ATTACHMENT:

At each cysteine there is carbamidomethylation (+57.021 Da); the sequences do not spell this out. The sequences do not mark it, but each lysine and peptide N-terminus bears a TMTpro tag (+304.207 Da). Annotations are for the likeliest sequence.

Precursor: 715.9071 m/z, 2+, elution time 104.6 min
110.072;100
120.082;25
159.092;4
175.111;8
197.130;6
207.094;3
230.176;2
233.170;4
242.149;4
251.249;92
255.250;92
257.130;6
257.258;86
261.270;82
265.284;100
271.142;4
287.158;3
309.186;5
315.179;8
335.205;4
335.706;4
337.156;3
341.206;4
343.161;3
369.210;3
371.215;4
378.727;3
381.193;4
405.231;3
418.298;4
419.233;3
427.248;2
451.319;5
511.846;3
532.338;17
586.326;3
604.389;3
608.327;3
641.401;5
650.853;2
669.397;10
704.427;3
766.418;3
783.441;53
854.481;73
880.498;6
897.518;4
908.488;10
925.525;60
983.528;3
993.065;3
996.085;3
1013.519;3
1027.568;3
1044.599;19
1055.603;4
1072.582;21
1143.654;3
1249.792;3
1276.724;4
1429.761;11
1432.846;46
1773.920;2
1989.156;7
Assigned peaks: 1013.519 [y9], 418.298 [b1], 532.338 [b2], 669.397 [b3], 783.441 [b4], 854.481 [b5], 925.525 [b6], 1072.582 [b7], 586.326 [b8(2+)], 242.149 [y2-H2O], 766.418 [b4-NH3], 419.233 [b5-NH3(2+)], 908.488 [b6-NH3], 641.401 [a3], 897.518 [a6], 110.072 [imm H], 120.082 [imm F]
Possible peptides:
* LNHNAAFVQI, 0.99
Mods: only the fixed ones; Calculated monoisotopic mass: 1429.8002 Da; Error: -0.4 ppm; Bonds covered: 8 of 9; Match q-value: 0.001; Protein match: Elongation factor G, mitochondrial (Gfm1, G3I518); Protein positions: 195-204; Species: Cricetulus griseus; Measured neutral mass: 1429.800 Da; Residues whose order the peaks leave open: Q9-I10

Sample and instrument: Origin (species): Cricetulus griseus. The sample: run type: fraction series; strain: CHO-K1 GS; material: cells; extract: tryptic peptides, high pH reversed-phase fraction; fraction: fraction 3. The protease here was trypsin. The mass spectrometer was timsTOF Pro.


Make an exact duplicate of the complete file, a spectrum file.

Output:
At each cysteine there is carbamidomethylation (+57.021 Da); the sequences do not spell this out. The sequences do not mark it, but each lysine and peptide N-terminus bears a TMTpro tag (+304.207 Da). Annotations are for the likeliest sequence.

Precursor: 715.9071 m/z, 2+, elution time 104.6 min
110.072;100
120.082;25
159.092;4
175.111;8
197.130;6
207.094;3
230.176;2
233.170;4
242.149;4
251.249;92
255.250;92
257.130;6
257.258;86
261.270;82
265.284;100
271.142;4
287.158;3
309.186;5
315.179;8
335.205;4
335.706;4
337.156;3
341.206;4
343.161;3
369.210;3
371.215;4
378.727;3
381.193;4
405.231;3
418.298;4
419.233;3
427.248;2
451.319;5
511.846;3
532.338;17
586.326;3
604.389;3
608.327;3
641.401;5
650.853;2
669.397;10
704.427;3
766.418;3
783.441;53
854.481;73
880.498;6
897.518;4
908.488;10
925.525;60
983.528;3
993.065;3
996.085;3
1013.519;3
1027.568;3
1044.599;19
1055.603;4
1072.582;21
1143.654;3
1249.792;3
1276.724;4
1429.761;11
1432.846;46
1773.920;2
1989.156;7
Assigned peaks: 1013.519 [y9], 418.298 [b1], 532.338 [b2], 669.397 [b3], 783.441 [b4], 854.481 [b5], 925.525 [b6], 1072.582 [b7], 586.326 [b8(2+)], 242.149 [y2-H2O], 766.418 [b4-NH3], 419.233 [b5-NH3(2+)], 908.488 [b6-NH3], 641.401 [a3], 897.518 [a6], 110.072 [imm H], 120.082 [imm F]
Possible peptides:
* LNHNAAFVQI, 0.99
Mods: only the fixed ones; Calculated monoisotopic mass: 1429.8002 Da; Error: -0.4 ppm; Bonds covered: 8 of 9; Match q-value: 0.001; Protein match: Elongation factor G, mitochondrial (Gfm1, G3I518); Protein positions: 195-204; Species: Cricetulus griseus; Measured neutral mass: 1429.800 Da; Residues whose order the peaks leave open: Q9-I10

Sample and instrument: Origin (species): Cricetulus griseus. The sample: run type: fraction series; strain: CHO-K1 GS; material: cells; extract: tryptic peptides, high pH reversed-phase fraction; fraction: fraction 3. The protease here was trypsin. The mass spectrometer was timsTOF Pro.